Extracellular recordings by means of high-density microelectrode arrays (HD-MEAs) have become a powerful tool to resolve subcellular details of single neurons in active networks grown from dissociated cells. To extend the application of this technology to slice preparations, we developed models describing how extracellular signals, produced by neuronal cells in slices, are detected by microelectrode arrays. The models help to analyze and understand the electrical-potential landscape in an in vitro HD-MEA-recording scenario based on point-current sources. We employed two modeling schemes, (i) a simple analytical approach, based on the method of images (MoI), and (ii) an approach, based on finite-element methods (FEM). We compared and validated the models with large-scale, high-spatiotemporal-resolution recordings of slice preparations by means of HD-MEAs. We then developed a model-based localization algorithm and compared the performance of MoI and FEM models. Both models provided accurate localization results and a comparable and negligible systematic error, when the point source was in saline, a condition similar to cell-culture experiments. Moreover, the relative random error in the x-y-z-localization amounted only up to 4.3% for z-distances up to 200 μm from the HD-MEA surface. In tissue, the systematic errors of both, MoI and FEM models were significantly higher, and a pre-calibration was required. Nevertheless, the FEM values proved to be closer to the tissue experimental results, yielding 5.2 μm systematic mean error, compared to 22.0 μm obtained with MoI. These results suggest that the medium volume or “saline height”, the brain slice thickness and anisotropy, and the location of the reference electrode, which were included in the FEM model, considerably affect the extracellular signal and localization performance, when the signal source is at larger distance to the array. After pre-calibration, the relative random error of the z-localization in tissue was only 3% for z-distances up to 200 μm. We then applied the model and related detailed understanding of extracellular recordings to achieve an electrically-guided navigation of a stimulating micropipette, solely based on the measured HD-MEA signals, and managed to target spontaneously active neurons in an acute brain slice for electroporation.
Extracellular recording by means of in vitro high-density microelectrode arrays (HD-MEAs)1,2,3,4,5,6,7,8,9 has become a powerful tool to resolve subcellular details of single neurons in active networks, grown from dissociated cells, using the spatial information of extracellular action potentials (EAPs). Culturing cells directly on the electrode array allows for detection of neuronal signals along a 2-dimensional plane at high signal-to-noise ratio, so that small axonal signals propagating along axonal arbors can be tracked10,11,12,13. In brain-slice microelectrode-array (MEA) experiments, however, the active neurons of interest are inside the tissue slab and feature a 3D arrangement, while the viable cells are a few tens of micrometers away from the electrodes14,15. Localization of extracellularly recorded active units or neurons in brain tissue is a known challenge, both experimentally and computationally16,17,18. An accurate localization of the detected cells in brain slices could facilitate the classification of the respective cell types and allow for manipulation of target cells by e.g., electroporation, electrical stimulation, local pharmacology application, or other interventions. In this work, we study how signal sources in brain slices can be detected by HD-MEAs in order to establish an accurate localization method of the signal sources. We used a known and simple source in all experiments and models—a point-current source.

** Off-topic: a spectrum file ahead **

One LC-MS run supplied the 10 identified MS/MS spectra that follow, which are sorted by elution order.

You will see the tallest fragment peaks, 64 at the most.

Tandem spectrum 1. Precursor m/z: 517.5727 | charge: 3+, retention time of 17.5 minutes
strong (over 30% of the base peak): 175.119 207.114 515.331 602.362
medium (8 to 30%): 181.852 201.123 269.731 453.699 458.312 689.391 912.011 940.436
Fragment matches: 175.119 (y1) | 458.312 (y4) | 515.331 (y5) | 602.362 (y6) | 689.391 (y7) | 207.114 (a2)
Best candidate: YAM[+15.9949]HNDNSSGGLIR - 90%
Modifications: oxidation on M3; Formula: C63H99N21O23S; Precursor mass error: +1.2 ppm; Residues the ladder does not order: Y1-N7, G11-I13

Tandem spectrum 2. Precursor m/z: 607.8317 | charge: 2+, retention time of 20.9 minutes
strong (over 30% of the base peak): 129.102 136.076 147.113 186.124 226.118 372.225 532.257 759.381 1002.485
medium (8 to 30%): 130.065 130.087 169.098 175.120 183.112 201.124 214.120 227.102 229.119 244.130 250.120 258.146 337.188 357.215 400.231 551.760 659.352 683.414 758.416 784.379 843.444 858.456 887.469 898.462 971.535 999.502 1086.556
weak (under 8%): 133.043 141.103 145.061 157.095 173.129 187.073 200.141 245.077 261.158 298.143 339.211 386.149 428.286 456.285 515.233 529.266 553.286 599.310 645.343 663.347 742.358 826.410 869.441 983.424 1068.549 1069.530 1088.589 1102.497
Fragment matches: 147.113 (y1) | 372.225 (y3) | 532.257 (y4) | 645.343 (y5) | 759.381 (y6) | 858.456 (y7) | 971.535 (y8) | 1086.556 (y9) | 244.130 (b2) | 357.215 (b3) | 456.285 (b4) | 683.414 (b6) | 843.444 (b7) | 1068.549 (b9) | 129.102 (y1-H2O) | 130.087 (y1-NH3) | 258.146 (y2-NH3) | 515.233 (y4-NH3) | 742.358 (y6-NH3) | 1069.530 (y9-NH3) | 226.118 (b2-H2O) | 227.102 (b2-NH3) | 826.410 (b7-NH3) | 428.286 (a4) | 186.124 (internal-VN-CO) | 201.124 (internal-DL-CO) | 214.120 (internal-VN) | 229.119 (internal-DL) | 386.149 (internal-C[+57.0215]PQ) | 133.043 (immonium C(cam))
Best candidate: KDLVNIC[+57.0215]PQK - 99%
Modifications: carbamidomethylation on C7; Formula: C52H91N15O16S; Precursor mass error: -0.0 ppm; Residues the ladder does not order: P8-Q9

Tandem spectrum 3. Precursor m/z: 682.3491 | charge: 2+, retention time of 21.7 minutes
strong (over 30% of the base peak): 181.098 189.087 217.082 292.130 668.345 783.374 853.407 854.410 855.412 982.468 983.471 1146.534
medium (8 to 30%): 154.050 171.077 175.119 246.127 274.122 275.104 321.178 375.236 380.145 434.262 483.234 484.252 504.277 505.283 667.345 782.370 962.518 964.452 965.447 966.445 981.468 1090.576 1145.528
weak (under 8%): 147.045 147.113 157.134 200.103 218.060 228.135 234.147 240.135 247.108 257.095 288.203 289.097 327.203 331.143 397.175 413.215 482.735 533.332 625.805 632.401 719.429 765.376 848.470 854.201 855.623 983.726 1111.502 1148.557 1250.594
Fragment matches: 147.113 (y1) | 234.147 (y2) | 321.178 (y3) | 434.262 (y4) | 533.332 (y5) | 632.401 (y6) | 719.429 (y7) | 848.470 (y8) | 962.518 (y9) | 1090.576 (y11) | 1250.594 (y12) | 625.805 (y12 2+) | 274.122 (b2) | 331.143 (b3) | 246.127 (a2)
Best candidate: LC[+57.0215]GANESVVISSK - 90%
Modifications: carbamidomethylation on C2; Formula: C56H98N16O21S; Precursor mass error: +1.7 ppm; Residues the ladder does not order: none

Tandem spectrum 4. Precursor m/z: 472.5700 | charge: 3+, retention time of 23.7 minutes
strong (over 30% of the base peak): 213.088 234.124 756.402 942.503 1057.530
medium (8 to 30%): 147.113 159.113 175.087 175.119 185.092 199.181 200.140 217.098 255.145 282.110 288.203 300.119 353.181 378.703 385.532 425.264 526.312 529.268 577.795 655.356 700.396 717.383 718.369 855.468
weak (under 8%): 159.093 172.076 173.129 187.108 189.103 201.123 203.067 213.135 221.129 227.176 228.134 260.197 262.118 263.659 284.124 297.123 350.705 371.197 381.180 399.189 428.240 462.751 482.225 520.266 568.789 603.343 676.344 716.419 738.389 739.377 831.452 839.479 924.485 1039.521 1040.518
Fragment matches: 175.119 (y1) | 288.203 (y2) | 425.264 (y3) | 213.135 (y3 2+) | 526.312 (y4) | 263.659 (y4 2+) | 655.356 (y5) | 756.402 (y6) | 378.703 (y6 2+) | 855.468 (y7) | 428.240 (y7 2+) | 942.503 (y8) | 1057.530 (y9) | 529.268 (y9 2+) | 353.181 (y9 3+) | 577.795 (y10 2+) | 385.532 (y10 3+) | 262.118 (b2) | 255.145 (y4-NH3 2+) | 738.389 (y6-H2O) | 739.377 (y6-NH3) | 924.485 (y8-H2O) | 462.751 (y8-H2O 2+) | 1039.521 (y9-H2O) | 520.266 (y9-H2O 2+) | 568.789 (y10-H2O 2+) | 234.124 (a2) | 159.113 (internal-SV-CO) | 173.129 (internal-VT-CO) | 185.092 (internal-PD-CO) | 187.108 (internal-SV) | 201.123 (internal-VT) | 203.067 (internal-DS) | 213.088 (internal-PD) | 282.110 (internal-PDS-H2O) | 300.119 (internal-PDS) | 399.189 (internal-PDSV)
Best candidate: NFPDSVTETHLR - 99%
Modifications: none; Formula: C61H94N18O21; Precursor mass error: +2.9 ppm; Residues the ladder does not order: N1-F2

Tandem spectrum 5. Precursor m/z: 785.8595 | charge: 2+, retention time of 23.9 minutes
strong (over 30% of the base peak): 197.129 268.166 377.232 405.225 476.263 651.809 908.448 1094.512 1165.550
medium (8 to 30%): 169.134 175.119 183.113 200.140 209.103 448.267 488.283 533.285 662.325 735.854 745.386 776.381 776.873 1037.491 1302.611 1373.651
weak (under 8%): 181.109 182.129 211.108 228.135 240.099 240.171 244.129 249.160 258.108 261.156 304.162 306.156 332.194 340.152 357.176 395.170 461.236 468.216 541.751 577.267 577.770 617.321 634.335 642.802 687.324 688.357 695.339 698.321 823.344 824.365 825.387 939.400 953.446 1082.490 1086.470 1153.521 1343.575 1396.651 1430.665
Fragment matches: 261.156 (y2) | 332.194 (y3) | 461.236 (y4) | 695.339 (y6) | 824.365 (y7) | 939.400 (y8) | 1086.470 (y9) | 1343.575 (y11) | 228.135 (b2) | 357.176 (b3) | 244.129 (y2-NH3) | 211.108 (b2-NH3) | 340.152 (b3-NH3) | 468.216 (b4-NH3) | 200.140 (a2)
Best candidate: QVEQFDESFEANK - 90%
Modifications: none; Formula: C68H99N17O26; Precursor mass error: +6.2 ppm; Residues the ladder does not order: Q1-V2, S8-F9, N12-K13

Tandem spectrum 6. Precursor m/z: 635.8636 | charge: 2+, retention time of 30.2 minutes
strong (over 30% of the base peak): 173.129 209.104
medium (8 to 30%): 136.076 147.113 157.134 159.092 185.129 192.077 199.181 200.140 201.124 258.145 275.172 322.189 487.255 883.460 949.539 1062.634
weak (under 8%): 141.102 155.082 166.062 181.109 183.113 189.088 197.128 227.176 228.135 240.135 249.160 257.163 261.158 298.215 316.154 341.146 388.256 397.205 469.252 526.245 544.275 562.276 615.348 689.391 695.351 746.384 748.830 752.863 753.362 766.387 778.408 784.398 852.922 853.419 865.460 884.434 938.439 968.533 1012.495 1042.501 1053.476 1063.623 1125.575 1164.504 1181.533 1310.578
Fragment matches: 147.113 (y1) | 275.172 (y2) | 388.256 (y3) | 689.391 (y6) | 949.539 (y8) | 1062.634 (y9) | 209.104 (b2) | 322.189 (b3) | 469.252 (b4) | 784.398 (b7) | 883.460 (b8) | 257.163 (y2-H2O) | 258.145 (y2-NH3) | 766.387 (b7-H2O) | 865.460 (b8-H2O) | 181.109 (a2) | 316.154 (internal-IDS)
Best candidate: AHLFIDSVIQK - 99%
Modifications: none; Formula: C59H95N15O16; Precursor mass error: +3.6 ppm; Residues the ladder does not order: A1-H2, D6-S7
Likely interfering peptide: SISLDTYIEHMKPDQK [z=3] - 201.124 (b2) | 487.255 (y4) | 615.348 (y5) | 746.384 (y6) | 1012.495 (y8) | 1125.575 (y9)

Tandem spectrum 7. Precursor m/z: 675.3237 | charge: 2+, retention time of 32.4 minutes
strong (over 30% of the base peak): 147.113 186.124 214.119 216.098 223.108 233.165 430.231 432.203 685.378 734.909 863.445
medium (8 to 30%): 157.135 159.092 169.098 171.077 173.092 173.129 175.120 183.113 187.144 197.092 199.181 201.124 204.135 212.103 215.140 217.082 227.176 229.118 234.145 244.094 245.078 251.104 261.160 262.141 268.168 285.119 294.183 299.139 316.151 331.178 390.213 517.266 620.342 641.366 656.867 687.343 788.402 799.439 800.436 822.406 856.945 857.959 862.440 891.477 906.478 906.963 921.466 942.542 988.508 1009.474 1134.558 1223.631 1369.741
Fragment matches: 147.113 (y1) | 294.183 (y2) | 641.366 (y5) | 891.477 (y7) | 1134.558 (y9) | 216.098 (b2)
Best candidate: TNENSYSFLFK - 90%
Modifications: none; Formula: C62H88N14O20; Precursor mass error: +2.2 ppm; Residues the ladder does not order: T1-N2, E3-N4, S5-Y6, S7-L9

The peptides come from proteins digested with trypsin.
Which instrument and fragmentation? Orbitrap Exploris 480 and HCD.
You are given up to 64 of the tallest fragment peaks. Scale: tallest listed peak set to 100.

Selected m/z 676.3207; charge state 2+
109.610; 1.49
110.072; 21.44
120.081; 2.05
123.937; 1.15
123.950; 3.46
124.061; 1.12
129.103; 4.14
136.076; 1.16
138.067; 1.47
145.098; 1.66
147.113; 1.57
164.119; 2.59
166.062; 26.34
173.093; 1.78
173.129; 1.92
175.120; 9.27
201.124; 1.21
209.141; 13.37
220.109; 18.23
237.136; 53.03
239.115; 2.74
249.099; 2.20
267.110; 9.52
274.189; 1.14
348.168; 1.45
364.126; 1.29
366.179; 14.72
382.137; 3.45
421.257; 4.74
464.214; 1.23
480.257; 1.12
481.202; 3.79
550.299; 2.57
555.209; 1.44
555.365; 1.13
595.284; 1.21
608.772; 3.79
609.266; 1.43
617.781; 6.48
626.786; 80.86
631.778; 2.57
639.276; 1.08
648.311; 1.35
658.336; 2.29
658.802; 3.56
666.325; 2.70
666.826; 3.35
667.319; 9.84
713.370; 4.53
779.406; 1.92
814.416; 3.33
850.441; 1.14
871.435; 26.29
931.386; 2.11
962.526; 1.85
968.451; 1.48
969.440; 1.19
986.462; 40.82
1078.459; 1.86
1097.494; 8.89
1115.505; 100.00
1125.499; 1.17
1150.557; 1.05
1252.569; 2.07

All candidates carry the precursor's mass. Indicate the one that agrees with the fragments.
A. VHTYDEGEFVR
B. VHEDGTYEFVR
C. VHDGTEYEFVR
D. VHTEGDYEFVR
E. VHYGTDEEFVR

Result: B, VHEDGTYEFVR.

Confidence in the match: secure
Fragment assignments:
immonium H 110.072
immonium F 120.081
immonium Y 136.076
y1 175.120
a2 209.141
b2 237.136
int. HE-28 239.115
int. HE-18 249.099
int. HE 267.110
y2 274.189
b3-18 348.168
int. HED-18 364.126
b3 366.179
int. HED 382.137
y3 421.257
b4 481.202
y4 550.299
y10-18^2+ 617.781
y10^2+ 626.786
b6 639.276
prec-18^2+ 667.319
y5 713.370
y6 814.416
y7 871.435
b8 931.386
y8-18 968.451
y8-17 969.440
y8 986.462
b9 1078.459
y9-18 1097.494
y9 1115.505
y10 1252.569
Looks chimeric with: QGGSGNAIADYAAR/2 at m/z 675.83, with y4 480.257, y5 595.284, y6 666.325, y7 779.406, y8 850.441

To understand the correlation between brain slice signals and HD-MEA data, we developed models of the HD-MEA recording environment and, importantly, we compared the models with actual high-spatial-resolution experimental data obtained from HD-MEAs. Previous work by Ness et al. presented a modeling-only study, which included slices on traditional MEAs19. Assuming an insulating MEA surface, the method of images (MoI)20,21,22 was applied to the volume-conductor theory20 in order to analytically compute the electric potentials on the MEA surface. The MoI model was then compared to finite-element-method (FEM) simulations. We here extended the proposed MoI and FEM models by considering factors that we could control in our experimental setup, such as the height of the saline bath, the conductivity of the saline, the location of acute cerebellar slice layers with respect to the point source, and the location of the reference electrode. To compare and validate the models, we performed experiments with both, saline only and acute brain slices in culture solution by using HD-MEAs with 11,011 electrodes (3,150 electrodes per mm2)1 for recording and a stimulating glass micropipette as a point-current source.